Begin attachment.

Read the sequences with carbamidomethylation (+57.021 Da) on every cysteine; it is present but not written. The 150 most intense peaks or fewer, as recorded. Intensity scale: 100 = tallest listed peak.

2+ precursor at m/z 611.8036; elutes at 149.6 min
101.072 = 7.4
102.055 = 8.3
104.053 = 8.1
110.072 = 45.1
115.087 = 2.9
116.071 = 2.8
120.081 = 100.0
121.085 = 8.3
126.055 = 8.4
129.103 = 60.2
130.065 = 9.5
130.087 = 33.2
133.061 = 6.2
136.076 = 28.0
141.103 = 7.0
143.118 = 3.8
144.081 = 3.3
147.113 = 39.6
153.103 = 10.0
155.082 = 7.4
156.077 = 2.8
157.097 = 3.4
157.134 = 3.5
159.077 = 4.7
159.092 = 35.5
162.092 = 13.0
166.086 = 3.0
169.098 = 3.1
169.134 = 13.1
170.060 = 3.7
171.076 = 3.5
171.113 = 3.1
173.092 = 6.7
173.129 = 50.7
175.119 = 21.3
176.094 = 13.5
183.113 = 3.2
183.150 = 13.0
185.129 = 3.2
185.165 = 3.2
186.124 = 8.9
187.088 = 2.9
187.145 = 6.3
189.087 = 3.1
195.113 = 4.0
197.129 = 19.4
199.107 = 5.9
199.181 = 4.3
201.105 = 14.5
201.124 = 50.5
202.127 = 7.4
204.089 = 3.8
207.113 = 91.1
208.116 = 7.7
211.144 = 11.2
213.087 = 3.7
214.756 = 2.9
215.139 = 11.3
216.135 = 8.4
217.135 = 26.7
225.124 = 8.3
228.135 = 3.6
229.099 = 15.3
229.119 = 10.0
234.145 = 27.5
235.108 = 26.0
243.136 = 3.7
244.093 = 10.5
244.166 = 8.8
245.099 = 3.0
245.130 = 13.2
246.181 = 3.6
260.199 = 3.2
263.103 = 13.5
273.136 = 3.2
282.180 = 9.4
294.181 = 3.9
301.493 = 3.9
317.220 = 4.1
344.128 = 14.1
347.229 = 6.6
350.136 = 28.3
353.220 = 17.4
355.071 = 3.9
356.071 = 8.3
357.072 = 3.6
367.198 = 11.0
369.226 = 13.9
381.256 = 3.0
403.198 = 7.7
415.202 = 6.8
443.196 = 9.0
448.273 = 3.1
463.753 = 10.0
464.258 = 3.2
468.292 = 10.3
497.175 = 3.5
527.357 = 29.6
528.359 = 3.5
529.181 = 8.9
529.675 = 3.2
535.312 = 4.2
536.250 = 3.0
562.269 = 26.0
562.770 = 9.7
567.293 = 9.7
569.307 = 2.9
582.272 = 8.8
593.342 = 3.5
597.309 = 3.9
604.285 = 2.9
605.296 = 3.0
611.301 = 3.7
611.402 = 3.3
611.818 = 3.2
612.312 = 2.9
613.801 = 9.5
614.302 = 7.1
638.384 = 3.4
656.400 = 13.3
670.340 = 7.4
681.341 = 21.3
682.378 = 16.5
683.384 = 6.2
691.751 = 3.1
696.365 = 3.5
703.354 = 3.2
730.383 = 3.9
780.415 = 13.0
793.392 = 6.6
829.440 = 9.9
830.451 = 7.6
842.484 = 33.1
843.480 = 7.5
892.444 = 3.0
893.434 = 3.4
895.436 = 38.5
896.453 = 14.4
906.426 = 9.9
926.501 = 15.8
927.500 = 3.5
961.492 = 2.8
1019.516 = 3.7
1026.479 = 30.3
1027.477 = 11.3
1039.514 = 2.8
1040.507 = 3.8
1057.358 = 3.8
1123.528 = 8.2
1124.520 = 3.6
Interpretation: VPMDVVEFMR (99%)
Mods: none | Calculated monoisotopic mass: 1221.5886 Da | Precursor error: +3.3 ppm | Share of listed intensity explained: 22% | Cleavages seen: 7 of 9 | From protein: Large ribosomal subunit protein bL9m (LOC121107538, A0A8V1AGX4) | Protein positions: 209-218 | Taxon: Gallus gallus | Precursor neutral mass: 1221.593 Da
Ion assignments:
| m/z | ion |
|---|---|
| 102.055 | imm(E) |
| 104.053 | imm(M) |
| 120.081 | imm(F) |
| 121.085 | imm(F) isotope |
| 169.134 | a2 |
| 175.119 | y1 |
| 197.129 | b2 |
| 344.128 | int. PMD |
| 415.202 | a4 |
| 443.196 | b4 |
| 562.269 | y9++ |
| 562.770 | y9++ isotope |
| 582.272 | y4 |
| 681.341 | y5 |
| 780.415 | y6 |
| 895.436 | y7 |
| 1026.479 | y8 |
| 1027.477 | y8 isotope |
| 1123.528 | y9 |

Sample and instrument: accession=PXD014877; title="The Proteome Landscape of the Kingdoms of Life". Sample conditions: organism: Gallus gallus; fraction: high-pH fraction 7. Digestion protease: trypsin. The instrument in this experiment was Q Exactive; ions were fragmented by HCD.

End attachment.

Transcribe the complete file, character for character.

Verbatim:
Read the sequences with carbamidomethylation (+57.021 Da) on every cysteine; it is present but not written. The 150 most intense peaks or fewer, as recorded. Intensity scale: 100 = tallest listed peak.

2+ precursor at m/z 611.8036; elutes at 149.6 min
101.072 = 7.4
102.055 = 8.3
104.053 = 8.1
110.072 = 45.1
115.087 = 2.9
116.071 = 2.8
120.081 = 100.0
121.085 = 8.3
126.055 = 8.4
129.103 = 60.2
130.065 = 9.5
130.087 = 33.2
133.061 = 6.2
136.076 = 28.0
141.103 = 7.0
143.118 = 3.8
144.081 = 3.3
147.113 = 39.6
153.103 = 10.0
155.082 = 7.4
156.077 = 2.8
157.097 = 3.4
157.134 = 3.5
159.077 = 4.7
159.092 = 35.5
162.092 = 13.0
166.086 = 3.0
169.098 = 3.1
169.134 = 13.1
170.060 = 3.7
171.076 = 3.5
171.113 = 3.1
173.092 = 6.7
173.129 = 50.7
175.119 = 21.3
176.094 = 13.5
183.113 = 3.2
183.150 = 13.0
185.129 = 3.2
185.165 = 3.2
186.124 = 8.9
187.088 = 2.9
187.145 = 6.3
189.087 = 3.1
195.113 = 4.0
197.129 = 19.4
199.107 = 5.9
199.181 = 4.3
201.105 = 14.5
201.124 = 50.5
202.127 = 7.4
204.089 = 3.8
207.113 = 91.1
208.116 = 7.7
211.144 = 11.2
213.087 = 3.7
214.756 = 2.9
215.139 = 11.3
216.135 = 8.4
217.135 = 26.7
225.124 = 8.3
228.135 = 3.6
229.099 = 15.3
229.119 = 10.0
234.145 = 27.5
235.108 = 26.0
243.136 = 3.7
244.093 = 10.5
244.166 = 8.8
245.099 = 3.0
245.130 = 13.2
246.181 = 3.6
260.199 = 3.2
263.103 = 13.5
273.136 = 3.2
282.180 = 9.4
294.181 = 3.9
301.493 = 3.9
317.220 = 4.1
344.128 = 14.1
347.229 = 6.6
350.136 = 28.3
353.220 = 17.4
355.071 = 3.9
356.071 = 8.3
357.072 = 3.6
367.198 = 11.0
369.226 = 13.9
381.256 = 3.0
403.198 = 7.7
415.202 = 6.8
443.196 = 9.0
448.273 = 3.1
463.753 = 10.0
464.258 = 3.2
468.292 = 10.3
497.175 = 3.5
527.357 = 29.6
528.359 = 3.5
529.181 = 8.9
529.675 = 3.2
535.312 = 4.2
536.250 = 3.0
562.269 = 26.0
562.770 = 9.7
567.293 = 9.7
569.307 = 2.9
582.272 = 8.8
593.342 = 3.5
597.309 = 3.9
604.285 = 2.9
605.296 = 3.0
611.301 = 3.7
611.402 = 3.3
611.818 = 3.2
612.312 = 2.9
613.801 = 9.5
614.302 = 7.1
638.384 = 3.4
656.400 = 13.3
670.340 = 7.4
681.341 = 21.3
682.378 = 16.5
683.384 = 6.2
691.751 = 3.1
696.365 = 3.5
703.354 = 3.2
730.383 = 3.9
780.415 = 13.0
793.392 = 6.6
829.440 = 9.9
830.451 = 7.6
842.484 = 33.1
843.480 = 7.5
892.444 = 3.0
893.434 = 3.4
895.436 = 38.5
896.453 = 14.4
906.426 = 9.9
926.501 = 15.8
927.500 = 3.5
961.492 = 2.8
1019.516 = 3.7
1026.479 = 30.3
1027.477 = 11.3
1039.514 = 2.8
1040.507 = 3.8
1057.358 = 3.8
1123.528 = 8.2
1124.520 = 3.6
Interpretation: VPMDVVEFMR (99%)
Mods: none | Calculated monoisotopic mass: 1221.5886 Da | Precursor error: +3.3 ppm | Share of listed intensity explained: 22% | Cleavages seen: 7 of 9 | From protein: Large ribosomal subunit protein bL9m (LOC121107538, A0A8V1AGX4) | Protein positions: 209-218 | Taxon: Gallus gallus | Precursor neutral mass: 1221.593 Da
Ion assignments:
| m/z | ion |
|---|---|
| 102.055 | imm(E) |
| 104.053 | imm(M) |
| 120.081 | imm(F) |
| 121.085 | imm(F) isotope |
| 169.134 | a2 |
| 175.119 | y1 |
| 197.129 | b2 |
| 344.128 | int. PMD |
| 415.202 | a4 |
| 443.196 | b4 |
| 562.269 | y9++ |
| 562.770 | y9++ isotope |
| 582.272 | y4 |
| 681.341 | y5 |
| 780.415 | y6 |
| 895.436 | y7 |
| 1026.479 | y8 |
| 1027.477 | y8 isotope |
| 1123.528 | y9 |

Sample and instrument: accession=PXD014877; title="The Proteome Landscape of the Kingdoms of Life". Sample conditions: organism: Gallus gallus; fraction: high-pH fraction 7. Digestion protease: trypsin. The instrument in this experiment was Q Exactive; ions were fragmented by HCD.